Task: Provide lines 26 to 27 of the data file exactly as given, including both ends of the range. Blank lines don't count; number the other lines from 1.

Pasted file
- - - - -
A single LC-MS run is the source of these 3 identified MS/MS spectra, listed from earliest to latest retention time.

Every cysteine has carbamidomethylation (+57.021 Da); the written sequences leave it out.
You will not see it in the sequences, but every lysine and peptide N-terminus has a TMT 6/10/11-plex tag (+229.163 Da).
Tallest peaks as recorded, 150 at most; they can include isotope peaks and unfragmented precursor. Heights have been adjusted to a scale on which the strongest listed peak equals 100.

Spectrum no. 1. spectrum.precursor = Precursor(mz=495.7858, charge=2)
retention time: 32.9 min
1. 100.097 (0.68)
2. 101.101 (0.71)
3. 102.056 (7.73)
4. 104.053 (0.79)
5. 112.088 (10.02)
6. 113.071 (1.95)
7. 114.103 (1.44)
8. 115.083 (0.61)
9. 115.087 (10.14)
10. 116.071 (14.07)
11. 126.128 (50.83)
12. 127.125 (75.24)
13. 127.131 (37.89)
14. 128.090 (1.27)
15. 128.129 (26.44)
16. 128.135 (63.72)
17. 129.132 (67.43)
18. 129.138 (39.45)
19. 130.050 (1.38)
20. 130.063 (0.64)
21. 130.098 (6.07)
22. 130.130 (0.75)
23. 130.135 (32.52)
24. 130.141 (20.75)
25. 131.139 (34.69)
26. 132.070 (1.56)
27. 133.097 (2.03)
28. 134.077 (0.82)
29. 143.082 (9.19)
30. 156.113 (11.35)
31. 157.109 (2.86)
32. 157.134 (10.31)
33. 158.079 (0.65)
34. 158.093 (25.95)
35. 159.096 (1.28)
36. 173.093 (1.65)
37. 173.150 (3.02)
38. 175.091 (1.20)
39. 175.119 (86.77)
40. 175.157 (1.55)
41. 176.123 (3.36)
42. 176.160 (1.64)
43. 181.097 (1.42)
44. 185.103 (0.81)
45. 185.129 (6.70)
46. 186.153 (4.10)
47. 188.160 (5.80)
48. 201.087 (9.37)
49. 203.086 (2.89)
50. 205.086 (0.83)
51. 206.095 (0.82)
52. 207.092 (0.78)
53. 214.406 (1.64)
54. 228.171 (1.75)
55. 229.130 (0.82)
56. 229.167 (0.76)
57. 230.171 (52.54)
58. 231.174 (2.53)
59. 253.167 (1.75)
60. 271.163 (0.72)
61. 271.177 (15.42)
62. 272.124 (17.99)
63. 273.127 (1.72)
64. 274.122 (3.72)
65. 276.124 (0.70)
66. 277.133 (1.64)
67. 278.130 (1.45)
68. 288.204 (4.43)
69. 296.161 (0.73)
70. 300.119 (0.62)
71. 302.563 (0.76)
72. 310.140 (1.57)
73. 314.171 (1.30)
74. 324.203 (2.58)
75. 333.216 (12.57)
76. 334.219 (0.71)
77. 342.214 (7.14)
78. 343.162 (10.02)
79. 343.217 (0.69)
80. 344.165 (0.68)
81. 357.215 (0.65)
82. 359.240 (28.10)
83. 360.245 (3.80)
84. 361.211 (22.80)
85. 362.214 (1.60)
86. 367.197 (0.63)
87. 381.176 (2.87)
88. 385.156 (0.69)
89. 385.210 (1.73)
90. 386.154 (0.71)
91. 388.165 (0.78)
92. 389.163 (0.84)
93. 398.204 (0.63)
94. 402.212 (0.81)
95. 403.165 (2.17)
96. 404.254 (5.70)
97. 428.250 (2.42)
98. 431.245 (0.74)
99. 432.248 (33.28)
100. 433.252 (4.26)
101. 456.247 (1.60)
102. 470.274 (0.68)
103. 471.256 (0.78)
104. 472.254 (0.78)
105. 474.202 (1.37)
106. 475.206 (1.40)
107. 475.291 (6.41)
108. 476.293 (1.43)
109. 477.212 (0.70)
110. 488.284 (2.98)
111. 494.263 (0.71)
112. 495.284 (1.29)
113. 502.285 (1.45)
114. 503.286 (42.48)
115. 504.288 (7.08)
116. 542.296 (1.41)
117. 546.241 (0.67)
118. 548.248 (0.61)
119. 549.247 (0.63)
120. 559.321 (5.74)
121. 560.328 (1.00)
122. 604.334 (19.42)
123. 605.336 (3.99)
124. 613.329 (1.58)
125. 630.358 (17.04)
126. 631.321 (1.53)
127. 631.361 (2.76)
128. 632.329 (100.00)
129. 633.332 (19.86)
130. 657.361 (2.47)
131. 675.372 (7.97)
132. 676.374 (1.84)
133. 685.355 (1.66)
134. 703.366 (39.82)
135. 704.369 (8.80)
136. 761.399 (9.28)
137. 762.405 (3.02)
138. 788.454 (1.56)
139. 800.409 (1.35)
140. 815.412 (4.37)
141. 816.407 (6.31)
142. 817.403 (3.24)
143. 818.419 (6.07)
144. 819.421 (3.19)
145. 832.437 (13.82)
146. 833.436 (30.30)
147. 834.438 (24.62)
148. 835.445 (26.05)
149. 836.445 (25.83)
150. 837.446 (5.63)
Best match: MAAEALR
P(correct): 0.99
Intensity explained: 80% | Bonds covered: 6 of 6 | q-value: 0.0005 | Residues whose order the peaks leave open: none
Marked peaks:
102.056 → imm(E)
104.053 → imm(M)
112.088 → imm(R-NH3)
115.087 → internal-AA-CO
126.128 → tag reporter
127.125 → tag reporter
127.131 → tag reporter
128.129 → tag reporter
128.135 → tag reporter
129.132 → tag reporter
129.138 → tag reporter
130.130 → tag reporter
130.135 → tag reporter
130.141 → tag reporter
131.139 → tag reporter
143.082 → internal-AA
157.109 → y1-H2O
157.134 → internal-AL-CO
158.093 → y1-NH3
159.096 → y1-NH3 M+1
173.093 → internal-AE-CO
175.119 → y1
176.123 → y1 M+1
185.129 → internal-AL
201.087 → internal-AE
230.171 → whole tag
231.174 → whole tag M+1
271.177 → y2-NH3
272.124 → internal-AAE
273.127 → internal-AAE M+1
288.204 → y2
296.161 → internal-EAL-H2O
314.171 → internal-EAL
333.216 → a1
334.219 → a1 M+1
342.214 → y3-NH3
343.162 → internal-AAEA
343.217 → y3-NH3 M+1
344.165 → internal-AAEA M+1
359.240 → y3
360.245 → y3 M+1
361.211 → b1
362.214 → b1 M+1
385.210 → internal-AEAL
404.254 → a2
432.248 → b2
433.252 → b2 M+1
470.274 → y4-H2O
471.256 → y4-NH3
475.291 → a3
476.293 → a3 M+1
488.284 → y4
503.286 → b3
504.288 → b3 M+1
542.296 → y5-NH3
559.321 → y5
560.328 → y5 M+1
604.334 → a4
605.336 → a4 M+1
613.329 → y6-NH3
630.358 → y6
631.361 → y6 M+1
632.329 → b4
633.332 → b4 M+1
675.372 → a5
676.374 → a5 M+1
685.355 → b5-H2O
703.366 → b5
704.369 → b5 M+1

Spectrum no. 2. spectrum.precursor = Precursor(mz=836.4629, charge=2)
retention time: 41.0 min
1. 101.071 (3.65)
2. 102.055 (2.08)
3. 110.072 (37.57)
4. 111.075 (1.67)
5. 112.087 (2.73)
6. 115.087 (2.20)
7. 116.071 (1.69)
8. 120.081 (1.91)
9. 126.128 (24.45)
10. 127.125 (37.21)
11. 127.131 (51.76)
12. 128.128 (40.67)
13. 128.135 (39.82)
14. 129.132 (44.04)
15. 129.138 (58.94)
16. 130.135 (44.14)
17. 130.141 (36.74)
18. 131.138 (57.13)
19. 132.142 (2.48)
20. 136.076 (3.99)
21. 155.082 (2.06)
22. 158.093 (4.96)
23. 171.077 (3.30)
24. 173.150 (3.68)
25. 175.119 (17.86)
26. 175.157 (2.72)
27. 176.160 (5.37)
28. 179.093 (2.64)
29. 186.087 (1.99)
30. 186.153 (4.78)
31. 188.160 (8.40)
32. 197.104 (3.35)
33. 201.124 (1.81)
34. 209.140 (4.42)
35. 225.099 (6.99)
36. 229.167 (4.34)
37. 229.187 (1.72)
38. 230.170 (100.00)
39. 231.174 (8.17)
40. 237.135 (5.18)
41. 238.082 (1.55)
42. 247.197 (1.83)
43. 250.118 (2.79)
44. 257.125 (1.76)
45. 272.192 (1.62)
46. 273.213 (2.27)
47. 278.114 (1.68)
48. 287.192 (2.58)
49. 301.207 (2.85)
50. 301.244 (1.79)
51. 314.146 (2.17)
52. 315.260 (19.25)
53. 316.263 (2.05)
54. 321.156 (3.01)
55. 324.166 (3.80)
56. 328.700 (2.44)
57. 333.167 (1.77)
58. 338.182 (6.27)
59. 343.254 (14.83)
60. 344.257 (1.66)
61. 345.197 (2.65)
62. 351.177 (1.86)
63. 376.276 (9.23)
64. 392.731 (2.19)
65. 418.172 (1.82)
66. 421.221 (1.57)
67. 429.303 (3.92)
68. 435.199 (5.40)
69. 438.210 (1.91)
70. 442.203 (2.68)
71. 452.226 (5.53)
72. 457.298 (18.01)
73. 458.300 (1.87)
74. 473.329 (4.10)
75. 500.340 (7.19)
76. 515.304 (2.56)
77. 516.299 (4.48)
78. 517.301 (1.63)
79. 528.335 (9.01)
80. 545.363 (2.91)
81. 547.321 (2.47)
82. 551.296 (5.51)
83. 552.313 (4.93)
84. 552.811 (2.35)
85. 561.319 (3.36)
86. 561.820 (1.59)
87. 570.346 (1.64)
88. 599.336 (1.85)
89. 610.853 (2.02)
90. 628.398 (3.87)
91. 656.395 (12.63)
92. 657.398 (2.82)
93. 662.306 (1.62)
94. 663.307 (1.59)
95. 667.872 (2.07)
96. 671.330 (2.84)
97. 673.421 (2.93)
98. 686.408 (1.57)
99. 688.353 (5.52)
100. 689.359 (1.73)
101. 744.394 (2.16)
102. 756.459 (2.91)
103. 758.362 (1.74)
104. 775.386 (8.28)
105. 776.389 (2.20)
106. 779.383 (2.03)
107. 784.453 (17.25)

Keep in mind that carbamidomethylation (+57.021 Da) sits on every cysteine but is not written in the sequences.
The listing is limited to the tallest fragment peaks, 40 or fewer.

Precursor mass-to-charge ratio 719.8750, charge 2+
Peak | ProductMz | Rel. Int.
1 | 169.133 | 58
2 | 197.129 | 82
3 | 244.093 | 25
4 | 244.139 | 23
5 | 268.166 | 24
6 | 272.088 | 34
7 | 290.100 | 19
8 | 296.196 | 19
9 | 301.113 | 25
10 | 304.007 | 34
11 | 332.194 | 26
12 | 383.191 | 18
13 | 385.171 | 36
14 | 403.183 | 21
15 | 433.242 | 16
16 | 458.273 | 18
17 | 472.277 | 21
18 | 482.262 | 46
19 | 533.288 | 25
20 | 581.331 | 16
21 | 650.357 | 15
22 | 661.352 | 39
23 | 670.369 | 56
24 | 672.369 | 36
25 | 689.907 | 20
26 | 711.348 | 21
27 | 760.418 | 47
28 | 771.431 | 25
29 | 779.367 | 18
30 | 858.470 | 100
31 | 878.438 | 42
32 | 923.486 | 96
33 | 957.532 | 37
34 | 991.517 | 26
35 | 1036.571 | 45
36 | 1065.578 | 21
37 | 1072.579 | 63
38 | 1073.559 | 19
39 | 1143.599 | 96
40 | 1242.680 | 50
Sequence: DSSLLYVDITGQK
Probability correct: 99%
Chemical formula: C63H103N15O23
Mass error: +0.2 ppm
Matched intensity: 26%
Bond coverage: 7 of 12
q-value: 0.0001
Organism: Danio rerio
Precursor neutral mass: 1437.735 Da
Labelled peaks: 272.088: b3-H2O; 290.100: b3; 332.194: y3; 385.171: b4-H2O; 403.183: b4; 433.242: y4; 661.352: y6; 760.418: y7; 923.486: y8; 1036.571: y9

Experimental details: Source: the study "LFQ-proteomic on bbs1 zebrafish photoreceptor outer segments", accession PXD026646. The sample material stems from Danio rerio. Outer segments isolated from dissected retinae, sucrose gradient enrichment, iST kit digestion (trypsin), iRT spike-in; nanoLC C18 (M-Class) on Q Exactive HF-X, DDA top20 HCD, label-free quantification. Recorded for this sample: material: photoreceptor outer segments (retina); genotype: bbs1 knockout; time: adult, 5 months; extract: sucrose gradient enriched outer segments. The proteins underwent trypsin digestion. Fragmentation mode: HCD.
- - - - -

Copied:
20. 130.063 (0.64)
21. 130.098 (6.07)